Christmas Meaning Essay

By Dave Hood

What is the meaning of Christmas? It all depends. For many, Christmas is a sad time. It reminds people of their losses, perhaps a failed marriage, or death of loved one, or being out of work. It is also a sad time because it reminds people of what they desire, a loving relationship instead of being alone, by one’s self.

For many, Christmas has lost its true meaning: just an excuse for retails to sell their merchandise to consumers who feel pressure to give expensive gifts to people who don’t really need another iPhone upgrade or bottle of perfume.

For many children, Christmas means Santa Claus visiting on Christmas eve, placing gifts, such as iPhones, Barbie dolls, Transformers, and other gifts of delight under the Christmas tree. For other children, Christmas is a time to doubt the existence of Santa. A century ago a young child named Virginia wrote a letter to the newspaper, inquiring about whether Santa existed. The newspaper responded with these words,”“Yes, VIRGINIA, there is a Santa Claus. He exists as certainly as love and generosity and devotion exist, and you know that they abound and give to your life its highest beauty and joy. Alas! how dreary would be the world if there were no Santa Claus. It would be as dreary as if there were no VIRGINIAS”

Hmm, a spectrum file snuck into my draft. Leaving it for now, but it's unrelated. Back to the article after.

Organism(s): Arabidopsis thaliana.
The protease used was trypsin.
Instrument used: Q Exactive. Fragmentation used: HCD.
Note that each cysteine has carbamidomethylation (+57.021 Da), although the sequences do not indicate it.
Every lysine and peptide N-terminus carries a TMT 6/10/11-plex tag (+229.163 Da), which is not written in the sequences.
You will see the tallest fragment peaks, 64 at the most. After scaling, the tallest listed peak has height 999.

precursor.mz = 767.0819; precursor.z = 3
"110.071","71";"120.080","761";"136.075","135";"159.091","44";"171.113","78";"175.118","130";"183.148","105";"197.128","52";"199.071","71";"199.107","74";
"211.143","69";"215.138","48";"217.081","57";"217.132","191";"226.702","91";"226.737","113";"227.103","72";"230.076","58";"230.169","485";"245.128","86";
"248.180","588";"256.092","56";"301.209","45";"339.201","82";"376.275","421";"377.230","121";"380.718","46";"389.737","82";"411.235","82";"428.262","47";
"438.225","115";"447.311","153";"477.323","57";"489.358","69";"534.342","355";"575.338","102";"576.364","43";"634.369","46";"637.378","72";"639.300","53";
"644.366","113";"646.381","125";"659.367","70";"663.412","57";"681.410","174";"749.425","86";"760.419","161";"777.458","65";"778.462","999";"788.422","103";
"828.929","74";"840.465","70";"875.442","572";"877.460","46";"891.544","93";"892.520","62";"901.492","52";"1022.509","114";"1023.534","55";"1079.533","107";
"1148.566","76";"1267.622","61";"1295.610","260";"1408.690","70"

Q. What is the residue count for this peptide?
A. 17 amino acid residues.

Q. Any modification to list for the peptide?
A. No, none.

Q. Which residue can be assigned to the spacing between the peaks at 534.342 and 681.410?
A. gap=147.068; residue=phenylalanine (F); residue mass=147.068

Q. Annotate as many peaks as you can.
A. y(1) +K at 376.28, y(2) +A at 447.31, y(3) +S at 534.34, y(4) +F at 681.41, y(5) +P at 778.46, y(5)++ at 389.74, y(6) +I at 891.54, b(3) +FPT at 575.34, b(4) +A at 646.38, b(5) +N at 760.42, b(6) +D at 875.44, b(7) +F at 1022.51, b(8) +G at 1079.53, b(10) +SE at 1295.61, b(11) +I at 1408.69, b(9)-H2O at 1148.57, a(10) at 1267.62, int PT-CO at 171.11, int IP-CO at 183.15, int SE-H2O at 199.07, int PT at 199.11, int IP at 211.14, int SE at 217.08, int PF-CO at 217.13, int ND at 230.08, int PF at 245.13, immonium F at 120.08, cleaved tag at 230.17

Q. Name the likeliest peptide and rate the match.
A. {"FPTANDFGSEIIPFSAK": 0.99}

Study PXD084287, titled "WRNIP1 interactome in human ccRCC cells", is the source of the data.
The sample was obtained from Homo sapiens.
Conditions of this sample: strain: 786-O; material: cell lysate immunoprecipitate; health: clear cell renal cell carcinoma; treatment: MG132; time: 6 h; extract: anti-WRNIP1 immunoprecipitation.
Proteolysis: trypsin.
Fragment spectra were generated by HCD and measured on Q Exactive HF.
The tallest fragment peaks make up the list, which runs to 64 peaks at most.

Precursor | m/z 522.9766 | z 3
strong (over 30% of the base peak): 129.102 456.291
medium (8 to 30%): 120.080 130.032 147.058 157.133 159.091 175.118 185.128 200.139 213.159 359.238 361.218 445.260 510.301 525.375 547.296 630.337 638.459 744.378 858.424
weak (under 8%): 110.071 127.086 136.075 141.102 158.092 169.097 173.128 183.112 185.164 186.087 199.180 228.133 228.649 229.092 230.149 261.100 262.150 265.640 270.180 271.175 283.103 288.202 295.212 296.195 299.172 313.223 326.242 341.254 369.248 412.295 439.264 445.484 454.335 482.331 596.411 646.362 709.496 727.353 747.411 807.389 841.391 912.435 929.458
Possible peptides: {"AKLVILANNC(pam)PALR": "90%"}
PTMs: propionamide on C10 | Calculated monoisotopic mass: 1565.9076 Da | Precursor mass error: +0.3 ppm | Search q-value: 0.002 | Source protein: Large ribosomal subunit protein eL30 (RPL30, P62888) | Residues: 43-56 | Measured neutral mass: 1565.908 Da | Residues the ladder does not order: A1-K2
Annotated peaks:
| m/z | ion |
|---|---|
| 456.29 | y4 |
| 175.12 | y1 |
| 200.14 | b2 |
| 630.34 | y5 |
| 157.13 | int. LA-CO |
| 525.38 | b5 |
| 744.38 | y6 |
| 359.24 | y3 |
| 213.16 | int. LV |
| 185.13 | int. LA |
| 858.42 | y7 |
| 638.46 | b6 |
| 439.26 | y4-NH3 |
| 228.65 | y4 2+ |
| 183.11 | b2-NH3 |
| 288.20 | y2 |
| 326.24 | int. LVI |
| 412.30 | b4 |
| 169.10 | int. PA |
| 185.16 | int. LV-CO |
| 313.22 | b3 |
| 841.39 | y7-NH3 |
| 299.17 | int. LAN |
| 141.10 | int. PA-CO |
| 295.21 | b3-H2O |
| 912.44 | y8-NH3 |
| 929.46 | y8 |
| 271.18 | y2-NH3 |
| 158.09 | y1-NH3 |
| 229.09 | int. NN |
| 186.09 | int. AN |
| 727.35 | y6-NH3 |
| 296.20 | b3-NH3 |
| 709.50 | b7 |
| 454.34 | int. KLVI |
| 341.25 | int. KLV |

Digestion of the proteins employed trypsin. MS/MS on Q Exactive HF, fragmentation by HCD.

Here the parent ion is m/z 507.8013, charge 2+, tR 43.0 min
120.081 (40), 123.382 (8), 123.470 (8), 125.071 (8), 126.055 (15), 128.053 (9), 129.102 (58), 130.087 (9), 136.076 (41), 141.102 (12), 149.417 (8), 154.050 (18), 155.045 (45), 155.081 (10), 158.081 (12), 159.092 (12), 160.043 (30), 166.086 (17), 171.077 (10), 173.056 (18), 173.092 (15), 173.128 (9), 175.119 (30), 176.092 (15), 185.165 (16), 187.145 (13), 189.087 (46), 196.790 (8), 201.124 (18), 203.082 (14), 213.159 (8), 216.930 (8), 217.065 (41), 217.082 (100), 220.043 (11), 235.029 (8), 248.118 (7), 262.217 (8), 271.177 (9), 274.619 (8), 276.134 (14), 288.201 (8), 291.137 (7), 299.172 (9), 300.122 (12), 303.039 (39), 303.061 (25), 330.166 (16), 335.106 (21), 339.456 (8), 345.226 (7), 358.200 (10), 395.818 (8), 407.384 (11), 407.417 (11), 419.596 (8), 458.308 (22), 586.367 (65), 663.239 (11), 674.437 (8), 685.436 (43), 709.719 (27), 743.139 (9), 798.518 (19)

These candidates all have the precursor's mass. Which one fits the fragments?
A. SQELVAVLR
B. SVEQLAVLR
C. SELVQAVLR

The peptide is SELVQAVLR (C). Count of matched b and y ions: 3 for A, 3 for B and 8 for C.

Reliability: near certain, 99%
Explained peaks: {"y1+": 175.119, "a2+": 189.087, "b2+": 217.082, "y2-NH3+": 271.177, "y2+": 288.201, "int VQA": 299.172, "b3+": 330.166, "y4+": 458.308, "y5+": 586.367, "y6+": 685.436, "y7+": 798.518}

For some, Christmas is a holiday, a time of escape from a stressful, overworked career or dreary, mindless work. It’s a day to relax, spend time with the girlfriend, the spouse, the kids.

For some, Christmas is still a religious event, a sacred occasion to celebrate the birth of Christ, through singing of Christmas Carols at a church service, attending midnight mass, listening to the message, engaging in prayer and other religious rituals. Pope Francis reminds us that” Christmas is joy, religious joy, an inner joy of light and peace.”